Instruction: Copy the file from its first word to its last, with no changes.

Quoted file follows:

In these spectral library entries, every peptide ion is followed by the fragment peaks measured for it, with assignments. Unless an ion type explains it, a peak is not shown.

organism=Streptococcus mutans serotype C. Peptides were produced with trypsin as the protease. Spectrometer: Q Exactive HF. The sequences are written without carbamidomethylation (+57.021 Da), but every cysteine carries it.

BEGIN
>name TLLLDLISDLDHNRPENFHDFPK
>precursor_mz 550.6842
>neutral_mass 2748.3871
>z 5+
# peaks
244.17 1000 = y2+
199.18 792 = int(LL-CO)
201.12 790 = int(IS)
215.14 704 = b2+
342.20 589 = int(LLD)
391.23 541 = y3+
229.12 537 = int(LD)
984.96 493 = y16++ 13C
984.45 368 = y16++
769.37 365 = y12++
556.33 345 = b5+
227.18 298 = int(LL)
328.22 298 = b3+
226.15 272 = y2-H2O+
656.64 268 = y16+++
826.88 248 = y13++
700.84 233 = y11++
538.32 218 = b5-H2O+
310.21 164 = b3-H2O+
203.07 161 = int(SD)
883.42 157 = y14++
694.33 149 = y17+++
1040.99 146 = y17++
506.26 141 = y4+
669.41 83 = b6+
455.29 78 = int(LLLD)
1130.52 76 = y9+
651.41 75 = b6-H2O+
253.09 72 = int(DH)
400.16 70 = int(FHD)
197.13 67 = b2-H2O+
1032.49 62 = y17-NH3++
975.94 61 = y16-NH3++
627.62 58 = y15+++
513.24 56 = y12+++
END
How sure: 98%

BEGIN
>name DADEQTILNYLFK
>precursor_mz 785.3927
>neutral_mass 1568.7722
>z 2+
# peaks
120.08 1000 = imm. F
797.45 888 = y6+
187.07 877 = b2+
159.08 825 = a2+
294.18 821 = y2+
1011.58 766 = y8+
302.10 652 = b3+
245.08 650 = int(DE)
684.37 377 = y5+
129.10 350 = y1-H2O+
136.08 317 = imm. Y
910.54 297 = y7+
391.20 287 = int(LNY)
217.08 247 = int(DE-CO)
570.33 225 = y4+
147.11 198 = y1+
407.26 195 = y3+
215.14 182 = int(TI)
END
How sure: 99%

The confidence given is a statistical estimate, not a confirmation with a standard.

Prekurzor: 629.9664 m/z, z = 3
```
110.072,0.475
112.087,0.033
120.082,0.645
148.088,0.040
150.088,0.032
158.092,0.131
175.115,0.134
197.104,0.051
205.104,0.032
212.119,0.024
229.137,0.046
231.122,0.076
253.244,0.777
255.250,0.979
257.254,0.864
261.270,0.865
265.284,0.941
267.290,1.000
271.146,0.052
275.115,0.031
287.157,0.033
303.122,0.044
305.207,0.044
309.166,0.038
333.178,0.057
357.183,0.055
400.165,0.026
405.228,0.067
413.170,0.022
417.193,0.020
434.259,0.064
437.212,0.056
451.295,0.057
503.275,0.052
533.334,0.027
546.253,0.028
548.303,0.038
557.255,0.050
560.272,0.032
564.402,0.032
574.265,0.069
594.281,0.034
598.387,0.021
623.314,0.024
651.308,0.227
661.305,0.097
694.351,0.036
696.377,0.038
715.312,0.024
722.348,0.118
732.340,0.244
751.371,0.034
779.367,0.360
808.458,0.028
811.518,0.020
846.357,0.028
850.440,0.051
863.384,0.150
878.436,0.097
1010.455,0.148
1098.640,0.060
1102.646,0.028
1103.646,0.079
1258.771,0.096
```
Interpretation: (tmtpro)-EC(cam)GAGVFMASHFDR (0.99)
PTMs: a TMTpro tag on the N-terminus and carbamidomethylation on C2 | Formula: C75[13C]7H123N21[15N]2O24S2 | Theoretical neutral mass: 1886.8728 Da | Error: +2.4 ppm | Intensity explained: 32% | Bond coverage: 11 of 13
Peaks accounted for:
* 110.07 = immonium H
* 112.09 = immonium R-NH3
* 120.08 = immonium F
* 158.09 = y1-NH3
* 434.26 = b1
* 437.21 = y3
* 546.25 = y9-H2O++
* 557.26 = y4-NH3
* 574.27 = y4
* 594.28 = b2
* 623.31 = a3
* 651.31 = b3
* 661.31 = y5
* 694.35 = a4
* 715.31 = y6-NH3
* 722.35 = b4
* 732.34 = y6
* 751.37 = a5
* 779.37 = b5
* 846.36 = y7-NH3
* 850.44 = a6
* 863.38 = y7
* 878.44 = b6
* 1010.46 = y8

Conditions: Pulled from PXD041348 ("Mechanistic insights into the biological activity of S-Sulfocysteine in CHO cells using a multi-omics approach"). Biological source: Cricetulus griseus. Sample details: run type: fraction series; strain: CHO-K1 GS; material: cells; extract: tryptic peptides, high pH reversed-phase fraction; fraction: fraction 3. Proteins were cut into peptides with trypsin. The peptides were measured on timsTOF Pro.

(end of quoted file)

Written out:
In these spectral library entries, every peptide ion is followed by the fragment peaks measured for it, with assignments. Unless an ion type explains it, a peak is not shown.

organism=Streptococcus mutans serotype C. Peptides were produced with trypsin as the protease. Spectrometer: Q Exactive HF. The sequences are written without carbamidomethylation (+57.021 Da), but every cysteine carries it.

BEGIN
>name TLLLDLISDLDHNRPENFHDFPK
>precursor_mz 550.6842
>neutral_mass 2748.3871
>z 5+
# peaks
244.17 1000 = y2+
199.18 792 = int(LL-CO)
201.12 790 = int(IS)
215.14 704 = b2+
342.20 589 = int(LLD)
391.23 541 = y3+
229.12 537 = int(LD)
984.96 493 = y16++ 13C
984.45 368 = y16++
769.37 365 = y12++
556.33 345 = b5+
227.18 298 = int(LL)
328.22 298 = b3+
226.15 272 = y2-H2O+
656.64 268 = y16+++
826.88 248 = y13++
700.84 233 = y11++
538.32 218 = b5-H2O+
310.21 164 = b3-H2O+
203.07 161 = int(SD)
883.42 157 = y14++
694.33 149 = y17+++
1040.99 146 = y17++
506.26 141 = y4+
669.41 83 = b6+
455.29 78 = int(LLLD)
1130.52 76 = y9+
651.41 75 = b6-H2O+
253.09 72 = int(DH)
400.16 70 = int(FHD)
197.13 67 = b2-H2O+
1032.49 62 = y17-NH3++
975.94 61 = y16-NH3++
627.62 58 = y15+++
513.24 56 = y12+++
END
How sure: 98%

BEGIN
>name DADEQTILNYLFK
>precursor_mz 785.3927
>neutral_mass 1568.7722
>z 2+
# peaks
120.08 1000 = imm. F
797.45 888 = y6+
187.07 877 = b2+
159.08 825 = a2+
294.18 821 = y2+
1011.58 766 = y8+
302.10 652 = b3+
245.08 650 = int(DE)
684.37 377 = y5+
129.10 350 = y1-H2O+
136.08 317 = imm. Y
910.54 297 = y7+
391.20 287 = int(LNY)
217.08 247 = int(DE-CO)
570.33 225 = y4+
147.11 198 = y1+
407.26 195 = y3+
215.14 182 = int(TI)
END
How sure: 99%

The confidence given is a statistical estimate, not a confirmation with a standard.

Prekurzor: 629.9664 m/z, z = 3
```
110.072,0.475
112.087,0.033
120.082,0.645
148.088,0.040
150.088,0.032
158.092,0.131
175.115,0.134
197.104,0.051
205.104,0.032
212.119,0.024
229.137,0.046
231.122,0.076
253.244,0.777
255.250,0.979
257.254,0.864
261.270,0.865
265.284,0.941
267.290,1.000
271.146,0.052
275.115,0.031
287.157,0.033
303.122,0.044
305.207,0.044
309.166,0.038
333.178,0.057
357.183,0.055
400.165,0.026
405.228,0.067
413.170,0.022
417.193,0.020
434.259,0.064
437.212,0.056
451.295,0.057
503.275,0.052
533.334,0.027
546.253,0.028
548.303,0.038
557.255,0.050
560.272,0.032
564.402,0.032
574.265,0.069
594.281,0.034
598.387,0.021
623.314,0.024
651.308,0.227
661.305,0.097
694.351,0.036
696.377,0.038
715.312,0.024
722.348,0.118
732.340,0.244
751.371,0.034
779.367,0.360
808.458,0.028
811.518,0.020
846.357,0.028
850.440,0.051
863.384,0.150
878.436,0.097
1010.455,0.148
1098.640,0.060
1102.646,0.028
1103.646,0.079
1258.771,0.096
```
Interpretation: (tmtpro)-EC(cam)GAGVFMASHFDR (0.99)
PTMs: a TMTpro tag on the N-terminus and carbamidomethylation on C2 | Formula: C75[13C]7H123N21[15N]2O24S2 | Theoretical neutral mass: 1886.8728 Da | Error: +2.4 ppm | Intensity explained: 32% | Bond coverage: 11 of 13
Peaks accounted for:
* 110.07 = immonium H
* 112.09 = immonium R-NH3
* 120.08 = immonium F
* 158.09 = y1-NH3
* 434.26 = b1
* 437.21 = y3
* 546.25 = y9-H2O++
* 557.26 = y4-NH3
* 574.27 = y4
* 594.28 = b2
* 623.31 = a3
* 651.31 = b3
* 661.31 = y5
* 694.35 = a4
* 715.31 = y6-NH3
* 722.35 = b4
* 732.34 = y6
* 751.37 = a5
* 779.37 = b5
* 846.36 = y7-NH3
* 850.44 = a6
* 863.38 = y7
* 878.44 = b6
* 1010.46 = y8

Conditions: Pulled from PXD041348 ("Mechanistic insights into the biological activity of S-Sulfocysteine in CHO cells using a multi-omics approach"). Biological source: Cricetulus griseus. Sample details: run type: fraction series; strain: CHO-K1 GS; material: cells; extract: tryptic peptides, high pH reversed-phase fraction; fraction: fraction 3. Proteins were cut into peptides with trypsin. The peptides were measured on timsTOF Pro.